Management or Leadership?

This is an age-old discussion – what the role is of a manager vs. a leader. >/p>

Warren Bennis has likely done more to popularize this distinction than anyone else. He wrote in Learning to Lead: A Workbook on Becoming a Leader that “There is a profound difference between management and leadership, and both are important. To manage means to bring about, to accomplish, to have charge of or responsibility for, to conduct. Leading is influencing, guiding in a direction, course, action, opinion. The distinction is crucial.” And in one of his most famous lines, he added, “Managers are people who do things right and leaders are people who do the right thing.”

Unfortunately, some leaders now see their job as just coming up with big and vague ideas, and they treat implementing them, or even engaging in conversation and planning about the details of them, as mere “management” work. And worse still, this distinction seems to be used as a reason for leaders to avoid the hard work of learning about the people that they lead and the customers they serve. “Big picture only” leaders often make decisions without considering the constraints that affect the cost and time required to implement them, and even when evidence begins mounting that it is impossible or unwise to implement their grand ideas, they often choose to push forward anyway.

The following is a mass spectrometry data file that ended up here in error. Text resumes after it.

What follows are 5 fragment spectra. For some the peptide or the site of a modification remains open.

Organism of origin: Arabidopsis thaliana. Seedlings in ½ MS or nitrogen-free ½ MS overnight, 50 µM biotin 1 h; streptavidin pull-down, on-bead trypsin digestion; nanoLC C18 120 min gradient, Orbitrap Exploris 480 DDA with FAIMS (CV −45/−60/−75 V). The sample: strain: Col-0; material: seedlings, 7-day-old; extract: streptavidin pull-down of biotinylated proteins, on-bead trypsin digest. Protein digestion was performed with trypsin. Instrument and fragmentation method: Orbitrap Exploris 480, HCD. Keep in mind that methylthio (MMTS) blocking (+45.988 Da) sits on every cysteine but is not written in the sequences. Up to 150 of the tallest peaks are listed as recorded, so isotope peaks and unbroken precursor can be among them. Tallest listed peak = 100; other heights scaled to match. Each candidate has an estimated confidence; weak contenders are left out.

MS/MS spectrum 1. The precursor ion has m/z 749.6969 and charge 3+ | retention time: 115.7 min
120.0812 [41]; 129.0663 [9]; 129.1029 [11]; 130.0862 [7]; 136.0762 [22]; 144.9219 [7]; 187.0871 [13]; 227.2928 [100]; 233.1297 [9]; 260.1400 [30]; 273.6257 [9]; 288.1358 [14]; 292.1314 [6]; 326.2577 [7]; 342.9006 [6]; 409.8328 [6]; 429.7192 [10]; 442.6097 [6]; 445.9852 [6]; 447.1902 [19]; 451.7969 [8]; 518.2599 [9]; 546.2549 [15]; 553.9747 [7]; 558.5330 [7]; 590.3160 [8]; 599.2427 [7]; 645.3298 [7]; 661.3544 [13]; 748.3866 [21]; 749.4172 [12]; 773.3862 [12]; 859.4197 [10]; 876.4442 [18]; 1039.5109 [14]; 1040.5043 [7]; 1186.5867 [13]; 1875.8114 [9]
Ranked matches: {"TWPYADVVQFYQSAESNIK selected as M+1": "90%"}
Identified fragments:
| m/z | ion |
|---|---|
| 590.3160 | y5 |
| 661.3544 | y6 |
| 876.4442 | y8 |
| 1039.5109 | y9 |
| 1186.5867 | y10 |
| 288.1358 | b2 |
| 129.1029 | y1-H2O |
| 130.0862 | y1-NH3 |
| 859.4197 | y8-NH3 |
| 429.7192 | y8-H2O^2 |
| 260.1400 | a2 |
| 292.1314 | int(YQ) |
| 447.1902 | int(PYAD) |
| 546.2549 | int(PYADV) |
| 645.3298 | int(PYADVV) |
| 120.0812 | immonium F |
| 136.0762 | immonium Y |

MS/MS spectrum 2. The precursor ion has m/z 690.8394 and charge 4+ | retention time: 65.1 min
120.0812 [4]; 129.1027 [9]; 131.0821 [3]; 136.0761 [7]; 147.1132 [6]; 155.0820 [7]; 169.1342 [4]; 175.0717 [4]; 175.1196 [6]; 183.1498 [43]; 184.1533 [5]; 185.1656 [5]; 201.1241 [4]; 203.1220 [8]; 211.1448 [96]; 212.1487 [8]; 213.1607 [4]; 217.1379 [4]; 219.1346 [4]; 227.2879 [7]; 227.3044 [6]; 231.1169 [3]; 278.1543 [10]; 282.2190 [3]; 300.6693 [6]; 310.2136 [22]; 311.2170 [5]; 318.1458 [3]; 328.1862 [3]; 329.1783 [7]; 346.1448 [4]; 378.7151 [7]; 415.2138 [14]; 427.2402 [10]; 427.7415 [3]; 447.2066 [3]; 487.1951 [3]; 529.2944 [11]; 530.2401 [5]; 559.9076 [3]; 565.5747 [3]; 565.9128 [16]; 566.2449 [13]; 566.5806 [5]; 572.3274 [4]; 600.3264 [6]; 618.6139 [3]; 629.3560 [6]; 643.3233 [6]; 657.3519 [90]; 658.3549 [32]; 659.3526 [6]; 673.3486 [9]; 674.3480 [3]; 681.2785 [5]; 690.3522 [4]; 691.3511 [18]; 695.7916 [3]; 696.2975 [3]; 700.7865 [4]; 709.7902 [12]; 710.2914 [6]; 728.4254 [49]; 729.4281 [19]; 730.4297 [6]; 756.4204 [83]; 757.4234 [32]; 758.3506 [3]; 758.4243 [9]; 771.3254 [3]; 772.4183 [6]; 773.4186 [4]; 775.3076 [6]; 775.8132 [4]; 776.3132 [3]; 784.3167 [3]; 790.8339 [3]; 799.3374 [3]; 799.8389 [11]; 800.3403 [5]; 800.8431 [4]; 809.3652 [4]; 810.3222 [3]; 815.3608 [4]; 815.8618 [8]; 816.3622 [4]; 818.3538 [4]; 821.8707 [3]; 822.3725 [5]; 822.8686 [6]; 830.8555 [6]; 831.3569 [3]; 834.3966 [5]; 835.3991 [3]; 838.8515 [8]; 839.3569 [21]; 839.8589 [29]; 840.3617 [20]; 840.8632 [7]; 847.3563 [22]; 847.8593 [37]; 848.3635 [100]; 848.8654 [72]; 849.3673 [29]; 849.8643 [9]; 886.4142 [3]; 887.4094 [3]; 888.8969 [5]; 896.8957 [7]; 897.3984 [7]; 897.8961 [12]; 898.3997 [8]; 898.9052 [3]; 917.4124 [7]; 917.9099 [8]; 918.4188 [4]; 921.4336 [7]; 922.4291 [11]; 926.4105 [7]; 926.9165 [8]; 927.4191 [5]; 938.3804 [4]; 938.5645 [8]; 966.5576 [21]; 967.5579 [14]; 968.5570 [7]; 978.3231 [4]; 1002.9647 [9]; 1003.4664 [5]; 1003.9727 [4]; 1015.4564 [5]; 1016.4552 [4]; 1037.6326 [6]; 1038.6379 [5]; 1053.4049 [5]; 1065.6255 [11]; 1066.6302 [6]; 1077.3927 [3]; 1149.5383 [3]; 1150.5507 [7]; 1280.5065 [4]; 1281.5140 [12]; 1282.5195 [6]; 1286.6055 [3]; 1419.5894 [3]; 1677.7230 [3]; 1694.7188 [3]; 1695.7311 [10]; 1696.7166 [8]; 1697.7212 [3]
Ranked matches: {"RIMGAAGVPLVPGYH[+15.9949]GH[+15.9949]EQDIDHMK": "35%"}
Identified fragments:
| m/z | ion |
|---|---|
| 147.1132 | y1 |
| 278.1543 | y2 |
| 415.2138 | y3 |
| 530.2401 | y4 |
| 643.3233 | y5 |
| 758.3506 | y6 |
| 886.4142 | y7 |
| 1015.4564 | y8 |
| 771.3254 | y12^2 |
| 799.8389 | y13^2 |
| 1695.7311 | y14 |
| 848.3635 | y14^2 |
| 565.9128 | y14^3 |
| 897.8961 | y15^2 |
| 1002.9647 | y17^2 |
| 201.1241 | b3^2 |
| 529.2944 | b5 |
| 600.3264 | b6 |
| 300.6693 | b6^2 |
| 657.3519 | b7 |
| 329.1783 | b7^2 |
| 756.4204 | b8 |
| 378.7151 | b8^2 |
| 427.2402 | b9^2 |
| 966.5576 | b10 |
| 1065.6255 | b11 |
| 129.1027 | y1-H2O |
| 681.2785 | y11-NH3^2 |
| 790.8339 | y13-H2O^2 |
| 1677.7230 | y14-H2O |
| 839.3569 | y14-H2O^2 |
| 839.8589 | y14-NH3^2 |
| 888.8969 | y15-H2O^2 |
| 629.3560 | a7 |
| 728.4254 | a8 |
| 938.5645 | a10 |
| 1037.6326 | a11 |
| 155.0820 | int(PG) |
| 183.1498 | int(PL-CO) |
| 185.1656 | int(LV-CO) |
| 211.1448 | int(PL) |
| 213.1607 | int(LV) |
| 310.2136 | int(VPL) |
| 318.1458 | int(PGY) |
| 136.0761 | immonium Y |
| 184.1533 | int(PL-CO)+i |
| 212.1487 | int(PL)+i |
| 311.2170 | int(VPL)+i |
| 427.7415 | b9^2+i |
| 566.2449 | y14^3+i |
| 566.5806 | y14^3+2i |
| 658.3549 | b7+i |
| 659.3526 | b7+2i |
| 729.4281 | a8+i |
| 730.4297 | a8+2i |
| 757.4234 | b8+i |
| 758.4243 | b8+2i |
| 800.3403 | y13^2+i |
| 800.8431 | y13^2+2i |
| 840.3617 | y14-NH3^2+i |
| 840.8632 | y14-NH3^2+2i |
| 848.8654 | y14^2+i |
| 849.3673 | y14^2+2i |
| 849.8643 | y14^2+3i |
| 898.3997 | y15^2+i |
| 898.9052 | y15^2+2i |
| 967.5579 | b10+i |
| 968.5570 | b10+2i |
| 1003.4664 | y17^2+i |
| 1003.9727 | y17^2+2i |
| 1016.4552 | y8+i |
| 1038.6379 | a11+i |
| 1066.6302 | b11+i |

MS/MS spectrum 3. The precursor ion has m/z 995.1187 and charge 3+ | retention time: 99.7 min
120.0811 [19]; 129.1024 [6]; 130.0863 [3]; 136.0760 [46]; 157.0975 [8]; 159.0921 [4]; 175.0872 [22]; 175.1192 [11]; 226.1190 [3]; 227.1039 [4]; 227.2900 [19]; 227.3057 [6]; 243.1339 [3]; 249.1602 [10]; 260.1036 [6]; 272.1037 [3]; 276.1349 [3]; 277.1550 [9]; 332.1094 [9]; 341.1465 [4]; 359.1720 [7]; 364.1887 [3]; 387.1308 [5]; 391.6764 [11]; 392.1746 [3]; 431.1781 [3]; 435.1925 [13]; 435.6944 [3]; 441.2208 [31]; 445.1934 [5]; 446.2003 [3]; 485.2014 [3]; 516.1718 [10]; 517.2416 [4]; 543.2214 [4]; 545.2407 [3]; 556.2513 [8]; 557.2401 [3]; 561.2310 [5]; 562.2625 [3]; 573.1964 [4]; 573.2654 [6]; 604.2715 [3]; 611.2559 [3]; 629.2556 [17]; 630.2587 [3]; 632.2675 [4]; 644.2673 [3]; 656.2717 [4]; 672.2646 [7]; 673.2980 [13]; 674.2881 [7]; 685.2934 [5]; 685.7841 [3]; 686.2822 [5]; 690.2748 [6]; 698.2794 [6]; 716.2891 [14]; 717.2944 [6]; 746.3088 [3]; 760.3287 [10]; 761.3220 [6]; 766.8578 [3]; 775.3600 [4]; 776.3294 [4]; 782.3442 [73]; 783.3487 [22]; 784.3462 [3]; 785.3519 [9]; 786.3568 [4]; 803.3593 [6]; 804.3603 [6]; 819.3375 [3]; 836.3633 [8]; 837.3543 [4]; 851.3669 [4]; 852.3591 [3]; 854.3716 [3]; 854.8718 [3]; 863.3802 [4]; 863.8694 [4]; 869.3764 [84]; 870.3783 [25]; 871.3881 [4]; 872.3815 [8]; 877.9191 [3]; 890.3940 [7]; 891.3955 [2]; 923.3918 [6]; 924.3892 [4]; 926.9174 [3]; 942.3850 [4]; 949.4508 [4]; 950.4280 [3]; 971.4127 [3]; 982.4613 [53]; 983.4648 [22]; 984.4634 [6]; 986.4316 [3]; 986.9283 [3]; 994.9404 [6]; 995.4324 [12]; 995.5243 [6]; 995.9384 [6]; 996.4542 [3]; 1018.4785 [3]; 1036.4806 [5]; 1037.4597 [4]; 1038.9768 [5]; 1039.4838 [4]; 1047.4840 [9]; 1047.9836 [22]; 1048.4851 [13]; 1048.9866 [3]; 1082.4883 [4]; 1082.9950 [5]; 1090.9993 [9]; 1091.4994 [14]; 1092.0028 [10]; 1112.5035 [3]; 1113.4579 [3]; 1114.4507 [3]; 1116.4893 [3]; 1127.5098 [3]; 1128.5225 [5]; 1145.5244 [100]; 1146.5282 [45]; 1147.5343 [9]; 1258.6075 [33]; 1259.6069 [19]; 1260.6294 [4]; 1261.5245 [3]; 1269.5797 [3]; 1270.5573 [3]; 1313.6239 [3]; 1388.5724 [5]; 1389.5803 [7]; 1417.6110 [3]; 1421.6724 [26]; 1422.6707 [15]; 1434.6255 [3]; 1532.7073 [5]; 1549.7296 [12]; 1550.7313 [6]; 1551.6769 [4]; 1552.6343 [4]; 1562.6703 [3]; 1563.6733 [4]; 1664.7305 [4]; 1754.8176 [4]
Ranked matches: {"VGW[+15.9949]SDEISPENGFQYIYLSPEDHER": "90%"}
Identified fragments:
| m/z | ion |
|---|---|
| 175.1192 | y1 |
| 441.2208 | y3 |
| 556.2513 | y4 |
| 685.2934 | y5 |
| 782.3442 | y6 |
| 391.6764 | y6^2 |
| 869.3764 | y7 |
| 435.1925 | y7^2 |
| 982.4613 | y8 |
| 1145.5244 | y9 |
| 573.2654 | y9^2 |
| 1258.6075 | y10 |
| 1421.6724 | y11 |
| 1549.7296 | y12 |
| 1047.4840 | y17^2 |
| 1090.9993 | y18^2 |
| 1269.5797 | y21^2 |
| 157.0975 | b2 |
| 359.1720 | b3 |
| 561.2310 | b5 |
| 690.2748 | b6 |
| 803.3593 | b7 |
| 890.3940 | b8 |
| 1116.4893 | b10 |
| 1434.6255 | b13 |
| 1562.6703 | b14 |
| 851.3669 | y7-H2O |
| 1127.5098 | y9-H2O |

There has to be balance between the two. The best leaders do something that is really a mix of leadership and management. At a minimum, they lead in a way that constantly takes into account the importance of management. To do the right thing, a leader needs to understand what it takes to do things right, and to make sure they actually get done.

When we boil down the whole leadership versus management debate – there are a few things that need to be considered:

  • Every company needs someone focused on doing both. There must be someone serving the role of CEO (big picture thinker) and someone filling the role of the Manager (get it executed)
  • These are not mutually exclusive nor do they have to be at odds with each other
  • It is difficult for one person to effectively do both roles consistently
  • Much of the success that can happen when done right centers around effective communication between the roles and with the entire team
  • Execution is still the only thing that truly matters – big pictures that are not executed are just hallucination!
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    Make sure your company is practicing both roles. Balance them through continual open communication. Lead by assuring execution so you don’t spend your time spinning your wheels and hallucinating about what could be and should be. Determine the course and get it done!

    Written by RLO Training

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